COVID-19

As food insecurity grows during COVID-19, Little Free Pantries flourish

Sue Carpenter Jul 16, 2020
Heard on: Marketplace Morning Report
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Deborah Binder of Edmonds, Washington, set up a Little Free Pantry in her yard to help food-insecure neighbors. Courtesy Deborah Binder
COVID-19

As food insecurity grows during COVID-19, Little Free Pantries flourish

Sue Carpenter Jul 16, 2020
Deborah Binder of Edmonds, Washington, set up a Little Free Pantry in her yard to help food-insecure neighbors. Courtesy Deborah Binder
HTML EMBED:
COPY

The COVID-19 pandemic has brought high unemployment, and with more people struggling financially, food insecurity.

One way more and more community members are helping their neighbors is through a grassroots effort: Little Free Pantries. They resemble Little Free Libraries, only instead of books, they are stocked with boxed goods, canned goods and other food donated by community members to be used by passersby in need.

A Little Free Pantry (Courtesy Deborah Binder)

Jessica McClard launched the movement in 2016 to help combat food insecurity in her home state of Arkansas. She noticed Little Free Libraries in her neighborhood and realized that anything might go inside. “They even look like kitchen cabinets,” she said.

By her count, there are now more than 1,000 Little Free Pantries across the country. They are set up and maintained by individuals. About a third of them have opened since the pandemic began.

Click the audio player above to hear the full story.

COVID-19 Economy FAQs

Are states ready to roll out COVID-19 vaccines?

Claire Hannan, executive director of the nonprofit Association of Immunization Managers, which represents state health officials, said states have been making good progress in their preparations. And we could have several vaccines pretty soon. But states still need more funding, she said. Hannan doesn’t think a lack of additional funding would hold up distribution initially, but it could cause problems down the road. “It’s really worrisome that Congress may not pass funding or that there’s information circulating saying that states don’t need additional funding,” she said.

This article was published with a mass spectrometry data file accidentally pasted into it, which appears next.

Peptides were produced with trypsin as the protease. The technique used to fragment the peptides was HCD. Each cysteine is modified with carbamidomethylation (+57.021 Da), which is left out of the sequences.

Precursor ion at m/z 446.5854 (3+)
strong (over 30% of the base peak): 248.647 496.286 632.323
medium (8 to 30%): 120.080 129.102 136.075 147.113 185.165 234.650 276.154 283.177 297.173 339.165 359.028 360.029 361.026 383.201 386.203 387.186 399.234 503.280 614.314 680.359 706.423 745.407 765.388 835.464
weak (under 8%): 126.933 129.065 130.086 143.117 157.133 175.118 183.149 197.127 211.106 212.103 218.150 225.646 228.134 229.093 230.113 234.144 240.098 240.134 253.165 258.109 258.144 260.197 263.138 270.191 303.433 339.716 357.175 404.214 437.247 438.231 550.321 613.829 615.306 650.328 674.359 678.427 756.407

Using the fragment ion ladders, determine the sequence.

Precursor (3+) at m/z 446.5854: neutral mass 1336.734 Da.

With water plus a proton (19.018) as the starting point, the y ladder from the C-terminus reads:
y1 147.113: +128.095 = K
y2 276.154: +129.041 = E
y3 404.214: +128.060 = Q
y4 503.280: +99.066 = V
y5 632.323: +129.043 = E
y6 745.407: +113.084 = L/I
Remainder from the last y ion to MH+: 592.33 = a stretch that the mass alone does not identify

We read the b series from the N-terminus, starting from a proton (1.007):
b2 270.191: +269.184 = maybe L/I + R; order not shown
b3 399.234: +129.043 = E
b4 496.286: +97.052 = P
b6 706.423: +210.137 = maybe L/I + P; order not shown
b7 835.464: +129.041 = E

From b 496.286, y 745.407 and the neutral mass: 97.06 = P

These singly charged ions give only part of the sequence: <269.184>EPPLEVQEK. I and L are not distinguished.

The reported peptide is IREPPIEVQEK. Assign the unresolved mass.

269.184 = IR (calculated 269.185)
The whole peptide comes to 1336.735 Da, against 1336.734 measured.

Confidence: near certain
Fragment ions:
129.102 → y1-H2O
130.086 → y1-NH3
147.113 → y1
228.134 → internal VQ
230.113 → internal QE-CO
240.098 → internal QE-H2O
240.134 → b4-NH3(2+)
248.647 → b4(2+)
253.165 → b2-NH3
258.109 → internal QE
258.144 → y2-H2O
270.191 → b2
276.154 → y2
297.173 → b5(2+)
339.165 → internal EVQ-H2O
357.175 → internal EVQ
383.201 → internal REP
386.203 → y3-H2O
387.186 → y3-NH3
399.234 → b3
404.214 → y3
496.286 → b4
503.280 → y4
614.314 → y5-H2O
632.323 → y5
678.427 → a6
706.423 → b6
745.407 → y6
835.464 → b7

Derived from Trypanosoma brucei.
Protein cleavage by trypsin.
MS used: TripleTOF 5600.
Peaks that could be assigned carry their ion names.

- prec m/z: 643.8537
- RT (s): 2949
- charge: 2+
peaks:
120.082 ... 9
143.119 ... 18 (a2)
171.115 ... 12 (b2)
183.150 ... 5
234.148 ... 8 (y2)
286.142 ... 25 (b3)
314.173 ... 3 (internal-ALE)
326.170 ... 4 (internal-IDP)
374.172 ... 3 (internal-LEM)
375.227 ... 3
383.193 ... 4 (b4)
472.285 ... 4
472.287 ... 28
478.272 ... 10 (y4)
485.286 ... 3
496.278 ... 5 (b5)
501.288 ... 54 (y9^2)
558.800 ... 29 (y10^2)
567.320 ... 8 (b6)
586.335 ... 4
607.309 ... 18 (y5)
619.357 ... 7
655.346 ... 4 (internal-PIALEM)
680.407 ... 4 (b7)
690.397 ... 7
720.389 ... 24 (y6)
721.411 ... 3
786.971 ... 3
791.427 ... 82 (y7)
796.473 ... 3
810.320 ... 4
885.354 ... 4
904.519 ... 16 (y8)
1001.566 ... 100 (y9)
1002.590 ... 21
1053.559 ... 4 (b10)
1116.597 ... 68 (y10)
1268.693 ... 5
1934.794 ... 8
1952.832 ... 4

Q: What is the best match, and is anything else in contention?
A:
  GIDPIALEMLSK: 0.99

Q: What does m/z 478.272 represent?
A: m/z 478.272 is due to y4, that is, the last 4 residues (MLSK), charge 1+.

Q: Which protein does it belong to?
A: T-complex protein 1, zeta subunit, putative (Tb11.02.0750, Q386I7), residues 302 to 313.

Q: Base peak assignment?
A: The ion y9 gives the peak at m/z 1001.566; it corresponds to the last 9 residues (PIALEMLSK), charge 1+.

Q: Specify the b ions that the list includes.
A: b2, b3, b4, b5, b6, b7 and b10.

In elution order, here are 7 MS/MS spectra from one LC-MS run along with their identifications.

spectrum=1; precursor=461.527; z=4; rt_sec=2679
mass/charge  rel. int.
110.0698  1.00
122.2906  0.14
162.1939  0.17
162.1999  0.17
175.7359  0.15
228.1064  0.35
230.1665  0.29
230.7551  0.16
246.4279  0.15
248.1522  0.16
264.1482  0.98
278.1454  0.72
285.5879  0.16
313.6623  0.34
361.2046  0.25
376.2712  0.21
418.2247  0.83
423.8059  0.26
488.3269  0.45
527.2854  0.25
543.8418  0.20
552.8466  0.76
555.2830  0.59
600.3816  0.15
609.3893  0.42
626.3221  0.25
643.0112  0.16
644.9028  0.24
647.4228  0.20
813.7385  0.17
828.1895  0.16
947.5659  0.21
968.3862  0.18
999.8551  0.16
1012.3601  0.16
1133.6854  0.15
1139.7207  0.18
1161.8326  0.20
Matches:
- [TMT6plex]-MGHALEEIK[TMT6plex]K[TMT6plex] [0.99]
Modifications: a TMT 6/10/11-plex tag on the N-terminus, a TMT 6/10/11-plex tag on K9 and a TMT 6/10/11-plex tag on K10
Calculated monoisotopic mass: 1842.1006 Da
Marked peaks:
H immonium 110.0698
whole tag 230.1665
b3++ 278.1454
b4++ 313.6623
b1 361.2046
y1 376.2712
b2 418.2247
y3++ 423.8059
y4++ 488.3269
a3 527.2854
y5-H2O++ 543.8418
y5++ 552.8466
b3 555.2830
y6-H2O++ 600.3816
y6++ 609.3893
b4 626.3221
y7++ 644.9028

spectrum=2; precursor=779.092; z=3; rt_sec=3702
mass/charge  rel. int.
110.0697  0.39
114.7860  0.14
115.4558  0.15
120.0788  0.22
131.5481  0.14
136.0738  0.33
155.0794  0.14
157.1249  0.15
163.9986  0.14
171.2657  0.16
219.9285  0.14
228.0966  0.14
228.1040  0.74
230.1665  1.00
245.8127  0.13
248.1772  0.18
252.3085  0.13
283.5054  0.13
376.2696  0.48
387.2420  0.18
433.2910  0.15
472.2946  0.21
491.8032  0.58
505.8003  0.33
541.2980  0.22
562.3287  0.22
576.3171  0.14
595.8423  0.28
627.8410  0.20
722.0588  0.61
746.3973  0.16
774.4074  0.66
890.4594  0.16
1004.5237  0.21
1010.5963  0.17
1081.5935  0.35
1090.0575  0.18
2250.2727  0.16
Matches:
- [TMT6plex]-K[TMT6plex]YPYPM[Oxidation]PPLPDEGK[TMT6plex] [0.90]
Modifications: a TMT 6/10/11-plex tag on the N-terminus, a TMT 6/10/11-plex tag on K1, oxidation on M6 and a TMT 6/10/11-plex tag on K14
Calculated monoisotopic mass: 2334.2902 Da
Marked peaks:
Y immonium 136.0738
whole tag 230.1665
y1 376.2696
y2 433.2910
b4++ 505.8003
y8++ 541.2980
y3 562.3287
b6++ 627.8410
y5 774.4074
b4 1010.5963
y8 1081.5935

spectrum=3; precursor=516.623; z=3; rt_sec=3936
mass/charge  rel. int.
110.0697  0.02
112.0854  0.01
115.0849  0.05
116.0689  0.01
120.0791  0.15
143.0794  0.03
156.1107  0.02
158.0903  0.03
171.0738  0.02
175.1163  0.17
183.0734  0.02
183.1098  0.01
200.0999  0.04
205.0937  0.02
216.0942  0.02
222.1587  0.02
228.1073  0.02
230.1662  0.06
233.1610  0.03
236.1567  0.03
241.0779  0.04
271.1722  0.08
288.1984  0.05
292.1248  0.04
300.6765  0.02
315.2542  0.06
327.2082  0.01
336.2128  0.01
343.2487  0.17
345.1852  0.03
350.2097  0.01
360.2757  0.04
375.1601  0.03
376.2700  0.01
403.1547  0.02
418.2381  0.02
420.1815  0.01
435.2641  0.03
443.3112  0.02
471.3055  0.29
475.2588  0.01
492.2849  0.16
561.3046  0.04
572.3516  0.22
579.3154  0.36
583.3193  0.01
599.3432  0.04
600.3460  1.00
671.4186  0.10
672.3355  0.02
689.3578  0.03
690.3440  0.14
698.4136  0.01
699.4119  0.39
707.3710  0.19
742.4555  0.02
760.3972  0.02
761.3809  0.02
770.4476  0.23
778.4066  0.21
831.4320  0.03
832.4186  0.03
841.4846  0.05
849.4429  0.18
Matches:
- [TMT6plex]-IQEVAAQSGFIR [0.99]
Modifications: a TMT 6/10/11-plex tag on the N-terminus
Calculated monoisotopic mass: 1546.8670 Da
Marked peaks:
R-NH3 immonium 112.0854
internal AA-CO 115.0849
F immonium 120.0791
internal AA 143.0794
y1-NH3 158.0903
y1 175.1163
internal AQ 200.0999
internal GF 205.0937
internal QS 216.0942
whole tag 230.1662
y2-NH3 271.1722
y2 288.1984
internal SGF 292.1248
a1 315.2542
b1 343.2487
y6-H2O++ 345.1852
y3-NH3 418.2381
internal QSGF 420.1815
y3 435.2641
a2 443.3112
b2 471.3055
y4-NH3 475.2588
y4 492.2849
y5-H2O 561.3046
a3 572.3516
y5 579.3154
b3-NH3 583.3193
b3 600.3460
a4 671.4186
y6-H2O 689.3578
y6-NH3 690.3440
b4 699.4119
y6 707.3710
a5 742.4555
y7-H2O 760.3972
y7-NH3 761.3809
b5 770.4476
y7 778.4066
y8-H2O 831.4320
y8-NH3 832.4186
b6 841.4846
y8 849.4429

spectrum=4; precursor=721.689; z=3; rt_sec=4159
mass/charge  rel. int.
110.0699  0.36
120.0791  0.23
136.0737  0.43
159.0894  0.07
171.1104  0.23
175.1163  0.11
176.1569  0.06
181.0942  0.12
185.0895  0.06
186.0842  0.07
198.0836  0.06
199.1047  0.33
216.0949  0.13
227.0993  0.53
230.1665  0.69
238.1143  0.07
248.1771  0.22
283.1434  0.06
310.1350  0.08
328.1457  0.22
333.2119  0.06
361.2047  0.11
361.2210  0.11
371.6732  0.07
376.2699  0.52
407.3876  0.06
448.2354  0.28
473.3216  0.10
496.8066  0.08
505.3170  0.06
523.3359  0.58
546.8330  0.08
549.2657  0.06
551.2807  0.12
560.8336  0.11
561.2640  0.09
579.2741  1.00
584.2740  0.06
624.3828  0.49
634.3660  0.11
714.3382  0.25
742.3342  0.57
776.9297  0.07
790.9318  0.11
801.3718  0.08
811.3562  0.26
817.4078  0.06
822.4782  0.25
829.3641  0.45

How is the service industry dealing with the return of coronavirus restrictions?

Without another round of something like the Paycheck Protection Program, which kept a lot of businesses afloat during the pandemic’s early stages, the outlook is bleak for places like restaurants. Some in the San Francisco Bay Area, for example, only got one week of indoor dining back before cases rose and restrictions went back into effect. Restaurant owners are revamping their business models in an effort to survive while waiting to see if they’ll be able to get more aid.

How are hospitals handling the nationwide surge in COVID-19 cases?

As the pandemic surges and more medical professionals themselves are coming down with COVID, nearly 1 in 5 hospitals in the country report having a critical shortage of staff, according to data from the Department of Health and Human Services. One of the knock-on effects of staff shortages is that people who have other medical needs are being asked to wait.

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